Enforcement rights vary widely from jurisdiction to jurisdiction. Some do not allow any enforcement at all; some allow victims to challenge any denial of a victim right and even appeal the trial court’s order; and some allow challenges of specific denials, but not others. In some jurisdictions, victims can file complaints against prosecutors, law enforcement agents, victim assistance personnel, and even judges who violate their rights. There are nonprofit organizations that will provide free legal help to victims who want to challenge a denial of their rights. To access them, contact the National Crime Victims Law Institute or your local Legal Aid Society.

A special consideration for survivors in sexual assault cases is what is commonly called the Rape Shield Law. The Rape Shield Law is in reality a series of laws, enacted in each state of the United States as well as in the federal system, to protect sexual assault survivors from certain kinds of questions. These laws grew out of a common practice in sexual assault cases where defendants would raise the survivor’s past sexual history, purportedly as evidence that she likely consented to the attack.


The federal rule, which is similar to the rule in many states, is contained in Federal Rule of Evidence 412. It says that evidence to prove that a victim engaged in past sexual behavior or has a propensity to engage in sex is not admissible in a civil or criminal case involving a claim of sexual misconduct. There are a few exceptions—to prove that physical evidence (semen, for instance) was from someone other than the defendant; past instances of sex with the defendant, to show consent; and where necessary to protect a defendant’s constitutional rights. Different states have other exceptions, including to show that the victim has a bias against the defendant, has made false allegations of sexual assault in the past, or to show the defendant’s mistaken belief that the victim had consented. The National District Attorneys Association has a compilation of all of the states’ rape shield laws here:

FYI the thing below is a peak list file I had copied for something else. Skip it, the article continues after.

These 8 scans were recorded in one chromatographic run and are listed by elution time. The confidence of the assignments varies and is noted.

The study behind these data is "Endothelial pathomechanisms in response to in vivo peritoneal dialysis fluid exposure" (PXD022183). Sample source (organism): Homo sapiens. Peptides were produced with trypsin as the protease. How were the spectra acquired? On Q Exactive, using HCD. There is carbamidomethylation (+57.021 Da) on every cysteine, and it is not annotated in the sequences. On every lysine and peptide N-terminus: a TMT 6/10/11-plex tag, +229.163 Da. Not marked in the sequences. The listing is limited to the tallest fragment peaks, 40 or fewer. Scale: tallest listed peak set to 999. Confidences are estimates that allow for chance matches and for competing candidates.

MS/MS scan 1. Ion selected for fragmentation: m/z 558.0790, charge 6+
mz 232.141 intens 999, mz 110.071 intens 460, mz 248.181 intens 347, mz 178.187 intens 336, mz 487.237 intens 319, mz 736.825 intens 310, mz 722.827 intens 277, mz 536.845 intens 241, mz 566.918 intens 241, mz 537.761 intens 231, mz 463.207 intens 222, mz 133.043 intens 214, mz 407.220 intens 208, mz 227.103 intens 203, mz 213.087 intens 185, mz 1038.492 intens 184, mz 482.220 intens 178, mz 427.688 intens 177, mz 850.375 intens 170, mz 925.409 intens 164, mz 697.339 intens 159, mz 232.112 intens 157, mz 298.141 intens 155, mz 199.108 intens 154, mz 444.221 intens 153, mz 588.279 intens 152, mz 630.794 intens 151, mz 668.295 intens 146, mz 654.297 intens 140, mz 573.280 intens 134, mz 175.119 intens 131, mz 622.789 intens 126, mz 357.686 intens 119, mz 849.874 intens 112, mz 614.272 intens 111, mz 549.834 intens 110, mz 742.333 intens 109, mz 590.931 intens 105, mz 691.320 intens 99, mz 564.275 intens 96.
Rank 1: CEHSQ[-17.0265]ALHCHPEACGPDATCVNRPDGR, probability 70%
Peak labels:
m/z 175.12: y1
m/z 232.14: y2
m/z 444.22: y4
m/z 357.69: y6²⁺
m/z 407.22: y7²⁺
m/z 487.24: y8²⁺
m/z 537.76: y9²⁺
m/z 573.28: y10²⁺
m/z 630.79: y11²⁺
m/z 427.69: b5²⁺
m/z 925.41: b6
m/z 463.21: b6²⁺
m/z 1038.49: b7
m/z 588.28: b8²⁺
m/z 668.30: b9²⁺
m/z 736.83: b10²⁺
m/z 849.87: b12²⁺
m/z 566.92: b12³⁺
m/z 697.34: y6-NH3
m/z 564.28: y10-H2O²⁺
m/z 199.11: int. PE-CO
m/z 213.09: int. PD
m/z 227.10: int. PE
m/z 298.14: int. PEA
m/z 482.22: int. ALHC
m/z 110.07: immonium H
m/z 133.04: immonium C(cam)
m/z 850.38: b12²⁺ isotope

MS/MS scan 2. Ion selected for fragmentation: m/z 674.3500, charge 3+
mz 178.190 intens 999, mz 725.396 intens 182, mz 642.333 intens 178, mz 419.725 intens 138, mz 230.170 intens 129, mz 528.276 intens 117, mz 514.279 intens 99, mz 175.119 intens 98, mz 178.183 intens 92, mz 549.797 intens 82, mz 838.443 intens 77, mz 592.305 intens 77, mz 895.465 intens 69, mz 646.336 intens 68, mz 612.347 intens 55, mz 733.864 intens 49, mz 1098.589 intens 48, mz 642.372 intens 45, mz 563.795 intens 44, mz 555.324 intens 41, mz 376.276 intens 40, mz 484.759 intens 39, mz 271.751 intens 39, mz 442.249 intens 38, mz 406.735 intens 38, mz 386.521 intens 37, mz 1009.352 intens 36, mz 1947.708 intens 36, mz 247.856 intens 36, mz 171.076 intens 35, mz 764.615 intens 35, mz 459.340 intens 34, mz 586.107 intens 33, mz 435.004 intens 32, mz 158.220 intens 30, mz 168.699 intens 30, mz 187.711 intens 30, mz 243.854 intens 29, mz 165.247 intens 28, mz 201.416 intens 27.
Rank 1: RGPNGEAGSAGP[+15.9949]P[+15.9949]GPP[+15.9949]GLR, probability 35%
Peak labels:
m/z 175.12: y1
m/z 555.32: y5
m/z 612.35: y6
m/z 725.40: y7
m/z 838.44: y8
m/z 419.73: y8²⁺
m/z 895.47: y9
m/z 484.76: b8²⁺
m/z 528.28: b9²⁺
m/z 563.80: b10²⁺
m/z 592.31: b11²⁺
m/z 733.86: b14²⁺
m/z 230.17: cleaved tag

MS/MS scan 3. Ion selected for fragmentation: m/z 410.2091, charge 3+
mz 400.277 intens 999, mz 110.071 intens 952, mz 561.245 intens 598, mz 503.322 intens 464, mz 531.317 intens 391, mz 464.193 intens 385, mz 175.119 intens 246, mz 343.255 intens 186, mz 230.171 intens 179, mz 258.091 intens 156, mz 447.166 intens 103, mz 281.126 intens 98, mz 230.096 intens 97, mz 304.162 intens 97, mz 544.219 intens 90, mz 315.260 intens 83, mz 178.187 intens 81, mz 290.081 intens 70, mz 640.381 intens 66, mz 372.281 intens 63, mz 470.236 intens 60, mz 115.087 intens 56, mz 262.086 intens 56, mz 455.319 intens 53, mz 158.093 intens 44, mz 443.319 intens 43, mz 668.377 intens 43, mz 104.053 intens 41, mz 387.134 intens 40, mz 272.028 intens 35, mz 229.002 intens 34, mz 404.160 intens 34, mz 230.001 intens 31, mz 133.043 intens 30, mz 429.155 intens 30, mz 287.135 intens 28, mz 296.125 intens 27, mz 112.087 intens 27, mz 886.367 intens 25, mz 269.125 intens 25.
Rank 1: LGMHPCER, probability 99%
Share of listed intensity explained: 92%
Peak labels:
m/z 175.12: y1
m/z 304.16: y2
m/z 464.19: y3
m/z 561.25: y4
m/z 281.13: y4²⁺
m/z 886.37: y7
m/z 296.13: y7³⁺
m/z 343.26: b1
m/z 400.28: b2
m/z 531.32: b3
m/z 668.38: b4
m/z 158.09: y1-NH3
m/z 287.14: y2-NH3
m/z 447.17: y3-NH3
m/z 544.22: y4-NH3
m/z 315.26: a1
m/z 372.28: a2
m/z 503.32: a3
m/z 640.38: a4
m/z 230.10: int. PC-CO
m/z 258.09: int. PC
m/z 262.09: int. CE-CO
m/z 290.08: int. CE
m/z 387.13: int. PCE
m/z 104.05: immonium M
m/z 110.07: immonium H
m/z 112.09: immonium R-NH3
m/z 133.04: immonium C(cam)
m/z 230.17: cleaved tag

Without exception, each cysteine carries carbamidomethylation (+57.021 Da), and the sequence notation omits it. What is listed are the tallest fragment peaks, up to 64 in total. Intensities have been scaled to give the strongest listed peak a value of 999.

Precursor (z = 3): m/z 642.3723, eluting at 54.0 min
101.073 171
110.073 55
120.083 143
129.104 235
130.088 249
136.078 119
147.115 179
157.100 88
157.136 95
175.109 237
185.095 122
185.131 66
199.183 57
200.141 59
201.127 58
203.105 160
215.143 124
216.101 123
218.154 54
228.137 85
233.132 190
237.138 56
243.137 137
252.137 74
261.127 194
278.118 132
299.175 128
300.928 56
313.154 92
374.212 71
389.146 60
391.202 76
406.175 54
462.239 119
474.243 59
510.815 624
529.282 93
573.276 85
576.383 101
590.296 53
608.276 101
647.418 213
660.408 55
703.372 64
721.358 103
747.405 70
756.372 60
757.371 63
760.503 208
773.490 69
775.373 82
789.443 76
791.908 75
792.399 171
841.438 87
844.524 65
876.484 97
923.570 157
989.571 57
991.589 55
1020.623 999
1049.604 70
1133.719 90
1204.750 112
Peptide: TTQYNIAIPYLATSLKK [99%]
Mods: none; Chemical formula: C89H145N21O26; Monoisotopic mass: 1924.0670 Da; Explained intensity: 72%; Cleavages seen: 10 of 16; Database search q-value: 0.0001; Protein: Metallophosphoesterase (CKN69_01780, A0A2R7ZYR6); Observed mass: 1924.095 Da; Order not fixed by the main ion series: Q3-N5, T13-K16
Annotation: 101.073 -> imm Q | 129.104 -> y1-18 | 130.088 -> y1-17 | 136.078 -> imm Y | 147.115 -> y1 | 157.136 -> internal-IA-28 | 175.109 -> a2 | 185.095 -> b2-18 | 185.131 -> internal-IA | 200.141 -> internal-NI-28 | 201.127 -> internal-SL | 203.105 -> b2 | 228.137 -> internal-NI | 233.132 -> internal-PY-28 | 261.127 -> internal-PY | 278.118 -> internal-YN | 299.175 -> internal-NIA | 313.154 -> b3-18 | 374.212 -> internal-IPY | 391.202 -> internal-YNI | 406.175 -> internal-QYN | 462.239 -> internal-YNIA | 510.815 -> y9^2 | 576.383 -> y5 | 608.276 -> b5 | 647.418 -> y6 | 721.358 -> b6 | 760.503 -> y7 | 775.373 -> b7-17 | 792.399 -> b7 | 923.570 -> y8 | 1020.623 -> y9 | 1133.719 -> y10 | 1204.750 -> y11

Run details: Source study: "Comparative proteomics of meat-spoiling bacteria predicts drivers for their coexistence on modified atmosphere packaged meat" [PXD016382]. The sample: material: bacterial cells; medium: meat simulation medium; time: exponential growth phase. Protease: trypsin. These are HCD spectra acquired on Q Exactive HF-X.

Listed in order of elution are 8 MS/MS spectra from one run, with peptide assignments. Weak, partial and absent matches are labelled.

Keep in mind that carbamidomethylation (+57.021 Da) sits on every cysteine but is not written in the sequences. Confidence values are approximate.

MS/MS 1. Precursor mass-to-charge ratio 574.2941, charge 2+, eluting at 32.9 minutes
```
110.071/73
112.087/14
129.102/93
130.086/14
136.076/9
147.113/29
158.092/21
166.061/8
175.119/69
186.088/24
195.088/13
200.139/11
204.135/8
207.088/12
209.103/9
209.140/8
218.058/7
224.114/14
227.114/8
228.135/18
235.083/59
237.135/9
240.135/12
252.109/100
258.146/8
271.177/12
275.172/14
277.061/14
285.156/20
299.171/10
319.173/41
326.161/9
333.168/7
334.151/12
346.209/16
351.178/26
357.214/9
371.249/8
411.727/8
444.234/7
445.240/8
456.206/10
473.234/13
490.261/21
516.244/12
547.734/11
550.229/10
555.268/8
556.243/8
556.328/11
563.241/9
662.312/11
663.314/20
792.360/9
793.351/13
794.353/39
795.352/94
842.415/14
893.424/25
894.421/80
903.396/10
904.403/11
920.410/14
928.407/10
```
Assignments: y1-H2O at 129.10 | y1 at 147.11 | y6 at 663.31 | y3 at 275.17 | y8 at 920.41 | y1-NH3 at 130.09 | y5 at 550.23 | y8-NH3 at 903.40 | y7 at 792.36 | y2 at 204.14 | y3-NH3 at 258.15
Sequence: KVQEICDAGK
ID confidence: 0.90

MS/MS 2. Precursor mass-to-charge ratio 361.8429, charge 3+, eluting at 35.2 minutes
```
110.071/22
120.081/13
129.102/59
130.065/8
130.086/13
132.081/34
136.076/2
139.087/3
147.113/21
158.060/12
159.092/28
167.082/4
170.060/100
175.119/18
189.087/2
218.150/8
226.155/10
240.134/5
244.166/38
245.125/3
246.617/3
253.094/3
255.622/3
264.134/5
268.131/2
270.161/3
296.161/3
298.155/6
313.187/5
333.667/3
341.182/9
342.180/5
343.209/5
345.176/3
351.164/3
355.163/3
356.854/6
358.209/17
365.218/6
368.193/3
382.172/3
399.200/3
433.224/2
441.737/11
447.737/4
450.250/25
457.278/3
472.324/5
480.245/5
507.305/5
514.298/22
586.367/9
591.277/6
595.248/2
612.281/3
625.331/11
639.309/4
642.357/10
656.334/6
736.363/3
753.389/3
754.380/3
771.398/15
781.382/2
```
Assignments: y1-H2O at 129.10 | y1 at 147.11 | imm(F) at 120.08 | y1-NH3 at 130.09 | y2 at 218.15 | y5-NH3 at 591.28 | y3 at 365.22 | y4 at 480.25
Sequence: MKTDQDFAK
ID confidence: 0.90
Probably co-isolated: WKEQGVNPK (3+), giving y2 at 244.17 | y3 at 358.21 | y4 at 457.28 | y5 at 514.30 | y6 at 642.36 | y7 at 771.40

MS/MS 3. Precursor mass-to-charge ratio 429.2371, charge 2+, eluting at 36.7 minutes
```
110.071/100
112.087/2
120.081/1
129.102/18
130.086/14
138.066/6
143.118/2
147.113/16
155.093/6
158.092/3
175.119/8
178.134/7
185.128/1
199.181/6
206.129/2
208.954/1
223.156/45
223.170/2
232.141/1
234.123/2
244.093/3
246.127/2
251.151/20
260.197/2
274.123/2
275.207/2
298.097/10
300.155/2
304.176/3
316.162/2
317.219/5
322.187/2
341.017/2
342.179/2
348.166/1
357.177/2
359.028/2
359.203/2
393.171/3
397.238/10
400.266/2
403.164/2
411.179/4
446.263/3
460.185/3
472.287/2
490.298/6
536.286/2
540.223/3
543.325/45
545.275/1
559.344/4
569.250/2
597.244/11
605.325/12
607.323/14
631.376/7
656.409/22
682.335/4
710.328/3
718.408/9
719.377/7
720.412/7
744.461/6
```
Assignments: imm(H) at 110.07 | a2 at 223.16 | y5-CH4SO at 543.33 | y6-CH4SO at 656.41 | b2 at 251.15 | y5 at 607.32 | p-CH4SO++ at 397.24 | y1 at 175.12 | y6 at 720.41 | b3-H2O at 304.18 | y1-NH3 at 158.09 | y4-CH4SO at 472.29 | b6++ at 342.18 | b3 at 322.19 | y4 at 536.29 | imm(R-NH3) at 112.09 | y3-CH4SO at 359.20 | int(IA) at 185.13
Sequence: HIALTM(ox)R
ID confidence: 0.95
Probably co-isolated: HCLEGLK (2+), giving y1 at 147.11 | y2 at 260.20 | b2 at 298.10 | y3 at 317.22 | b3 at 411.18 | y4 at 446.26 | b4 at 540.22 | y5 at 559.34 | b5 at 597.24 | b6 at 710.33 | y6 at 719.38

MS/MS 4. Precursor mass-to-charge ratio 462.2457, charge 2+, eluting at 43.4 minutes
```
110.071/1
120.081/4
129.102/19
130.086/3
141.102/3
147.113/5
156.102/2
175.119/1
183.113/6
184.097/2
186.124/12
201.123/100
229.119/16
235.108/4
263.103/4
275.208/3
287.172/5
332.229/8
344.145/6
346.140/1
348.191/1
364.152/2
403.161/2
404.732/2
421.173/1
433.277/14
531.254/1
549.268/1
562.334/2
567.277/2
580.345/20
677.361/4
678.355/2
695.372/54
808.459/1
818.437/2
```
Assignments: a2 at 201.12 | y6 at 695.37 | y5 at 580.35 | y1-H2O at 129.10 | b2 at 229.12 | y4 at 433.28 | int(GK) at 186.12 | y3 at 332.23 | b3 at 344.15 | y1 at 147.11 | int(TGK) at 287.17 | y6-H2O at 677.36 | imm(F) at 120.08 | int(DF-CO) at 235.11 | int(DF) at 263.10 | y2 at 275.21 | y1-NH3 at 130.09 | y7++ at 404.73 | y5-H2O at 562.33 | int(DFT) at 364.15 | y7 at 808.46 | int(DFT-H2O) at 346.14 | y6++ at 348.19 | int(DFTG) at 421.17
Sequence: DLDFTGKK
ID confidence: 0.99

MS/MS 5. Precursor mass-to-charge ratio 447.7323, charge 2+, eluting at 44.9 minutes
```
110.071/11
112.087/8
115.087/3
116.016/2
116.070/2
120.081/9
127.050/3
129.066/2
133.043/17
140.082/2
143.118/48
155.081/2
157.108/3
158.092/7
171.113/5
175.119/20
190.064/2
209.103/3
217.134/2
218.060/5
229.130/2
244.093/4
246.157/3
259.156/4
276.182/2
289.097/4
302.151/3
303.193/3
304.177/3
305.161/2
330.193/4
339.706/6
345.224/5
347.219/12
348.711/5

As you probably gathered from seeing the exceptions to these laws, a prosecutor can never guarantee that a victim’s personal life will remain private during a case. Remember, though, that the overwhelming majority of cases do not go all the way through a trial where a victim would need to testify. Even in those cases that do go to trial, the prosecutor has tools to protect the victim’s privacy, like protective orders, sealing the courtroom, and using pseudonyms or initials instead of the victim’s name. Similar protections can be used at preliminary hearings where evidence is discussed. Be sure to talk with the victim about any concerns and communicate those to the prosecutor, so that she can develop a plan to address them appropriately.